Covid Pushed a VC Fund Out of Boston and Into a Health Goldrush
(Bloomberg) -- Bill Geary’s office desk in Boston’s Back Bay neighborhood sits empty and idle, a casualty of the pandemic that stifled so many businesses. Yet the workplace diaspora energized Flare Capital Partners, his venture-capital firm that’s riding a wave of activity in digital health.
Until recently, U.S. health care lagged the world in embracing technology, slowly digesting electronic medical records, genome sequencing data and telehealth. Then Covid hit. Patients backed away from doctor’s offices, and investors took note. Amazon.com Inc.’s growing interest in health care and big deals like Teladoc Health Inc.’s $14.4 billion acquisition of diabetes startup Livongo Health added to the allure.
As the U.S. made a confused descent into lockdown, Geary and his wife, three sons and two dogs retreated to their vacation home on the Massachusetts resort island of Nantucket. From a makeshift office overlooking the glistening harbor, Geary has been trying to create a transformative view of the industry that established hospitals, insurers and pharma companies haven’t been able to generate.
“The health-care system just isn’t capable on its own of getting there,” Geary says. “That’s the reason why all those segments, including the consumer, have been looking to innovative solutions providers.”
As co-founder and managing partner of Flare, which manages about $450 million, Geary has backed some of the most innovative startups in health tech, such as data analyst Aetion Inc. and medical practice management assistant Suki AI Inc. Bright Health Group Inc., an insurer that helps patients use tech to navigate care, raised almost $1 billion when it began selling shares in June.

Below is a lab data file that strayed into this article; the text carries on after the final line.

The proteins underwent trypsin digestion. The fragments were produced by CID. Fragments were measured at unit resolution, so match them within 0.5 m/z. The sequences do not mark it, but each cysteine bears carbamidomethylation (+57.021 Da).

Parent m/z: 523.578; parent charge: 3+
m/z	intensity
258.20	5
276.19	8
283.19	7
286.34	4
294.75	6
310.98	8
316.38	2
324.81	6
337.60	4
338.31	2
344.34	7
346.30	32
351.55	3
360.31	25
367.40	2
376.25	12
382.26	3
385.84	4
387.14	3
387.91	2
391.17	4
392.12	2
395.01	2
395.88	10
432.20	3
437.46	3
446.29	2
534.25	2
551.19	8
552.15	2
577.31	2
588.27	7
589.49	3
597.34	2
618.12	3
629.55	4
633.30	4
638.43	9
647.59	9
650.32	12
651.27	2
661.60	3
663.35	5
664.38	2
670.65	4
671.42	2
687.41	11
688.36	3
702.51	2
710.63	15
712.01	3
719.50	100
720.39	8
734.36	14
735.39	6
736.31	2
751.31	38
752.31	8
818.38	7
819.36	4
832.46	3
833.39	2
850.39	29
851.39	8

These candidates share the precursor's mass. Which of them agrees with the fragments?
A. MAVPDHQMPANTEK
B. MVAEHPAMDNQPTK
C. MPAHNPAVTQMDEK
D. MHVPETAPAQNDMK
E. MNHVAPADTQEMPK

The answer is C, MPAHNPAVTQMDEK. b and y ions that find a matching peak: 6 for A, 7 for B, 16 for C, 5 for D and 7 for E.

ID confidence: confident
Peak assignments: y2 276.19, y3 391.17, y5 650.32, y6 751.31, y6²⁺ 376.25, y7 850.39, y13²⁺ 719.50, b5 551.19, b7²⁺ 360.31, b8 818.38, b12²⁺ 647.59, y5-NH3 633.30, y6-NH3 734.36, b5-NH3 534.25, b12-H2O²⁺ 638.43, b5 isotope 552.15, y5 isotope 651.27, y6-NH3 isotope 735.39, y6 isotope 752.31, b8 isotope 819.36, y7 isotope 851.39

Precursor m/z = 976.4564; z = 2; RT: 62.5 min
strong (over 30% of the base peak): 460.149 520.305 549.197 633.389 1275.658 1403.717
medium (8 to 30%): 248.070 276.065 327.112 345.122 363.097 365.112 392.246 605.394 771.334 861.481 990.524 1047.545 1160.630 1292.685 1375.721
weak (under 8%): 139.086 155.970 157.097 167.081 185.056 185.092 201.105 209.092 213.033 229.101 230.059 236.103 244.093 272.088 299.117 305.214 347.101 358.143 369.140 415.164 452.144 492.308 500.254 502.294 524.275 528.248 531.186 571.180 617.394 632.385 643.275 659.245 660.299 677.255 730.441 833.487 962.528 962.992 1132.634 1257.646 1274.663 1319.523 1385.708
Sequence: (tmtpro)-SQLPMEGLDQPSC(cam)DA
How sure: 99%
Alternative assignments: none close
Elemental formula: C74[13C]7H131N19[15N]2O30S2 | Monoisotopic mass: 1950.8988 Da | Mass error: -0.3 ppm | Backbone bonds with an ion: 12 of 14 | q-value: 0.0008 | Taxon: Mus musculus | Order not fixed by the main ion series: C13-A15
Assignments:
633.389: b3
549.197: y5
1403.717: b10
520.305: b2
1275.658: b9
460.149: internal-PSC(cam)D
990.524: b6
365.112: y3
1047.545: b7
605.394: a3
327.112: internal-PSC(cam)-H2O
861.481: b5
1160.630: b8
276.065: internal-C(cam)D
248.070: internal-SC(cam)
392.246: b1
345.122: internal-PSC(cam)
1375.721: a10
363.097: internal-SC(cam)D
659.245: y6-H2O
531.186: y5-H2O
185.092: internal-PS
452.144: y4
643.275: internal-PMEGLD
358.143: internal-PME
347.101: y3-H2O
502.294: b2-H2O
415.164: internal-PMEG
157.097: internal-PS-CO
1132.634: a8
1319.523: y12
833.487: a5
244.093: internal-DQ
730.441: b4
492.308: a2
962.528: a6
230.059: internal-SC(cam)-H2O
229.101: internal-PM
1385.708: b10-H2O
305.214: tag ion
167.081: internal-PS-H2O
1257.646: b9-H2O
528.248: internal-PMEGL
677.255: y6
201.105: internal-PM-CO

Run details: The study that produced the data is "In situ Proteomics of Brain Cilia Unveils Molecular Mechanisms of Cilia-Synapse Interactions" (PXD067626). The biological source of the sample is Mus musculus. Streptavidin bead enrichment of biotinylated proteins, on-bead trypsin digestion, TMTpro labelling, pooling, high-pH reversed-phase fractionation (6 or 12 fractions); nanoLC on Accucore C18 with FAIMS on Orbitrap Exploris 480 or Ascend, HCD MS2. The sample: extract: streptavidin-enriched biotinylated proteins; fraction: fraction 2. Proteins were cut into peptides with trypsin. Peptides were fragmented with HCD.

Yearly venture funding for digital health doubled to $14.6 billion in 2020, according to Rock Health, and that record high was already topped in the first half of 2021. The sector’s share of venture funds doubled to 11% last year from five years earlier, and Geary still sees room to grow.
Now, established investment firms like Tiger Global Management are entering the space, joining Flare and other specialists in the race to back the best firms. Dozens of others are crowding in.
“So much of that is being invested by what I would call health-care tourists with no prior experience,” said Mohamad Makhzoumi, head of New Enterprise Associates’ global health-care investing practice. “Flare is literally the opposite.”
Families as old as the island’s cobblestones call Nantucket home at least part of the year, along with celebrities and tycoons such as New England Patriots head coach Bill Belichick and Wendy Schmidt, the philanthropist and wife of former Alphabet Inc. chairman Eric Schmidt.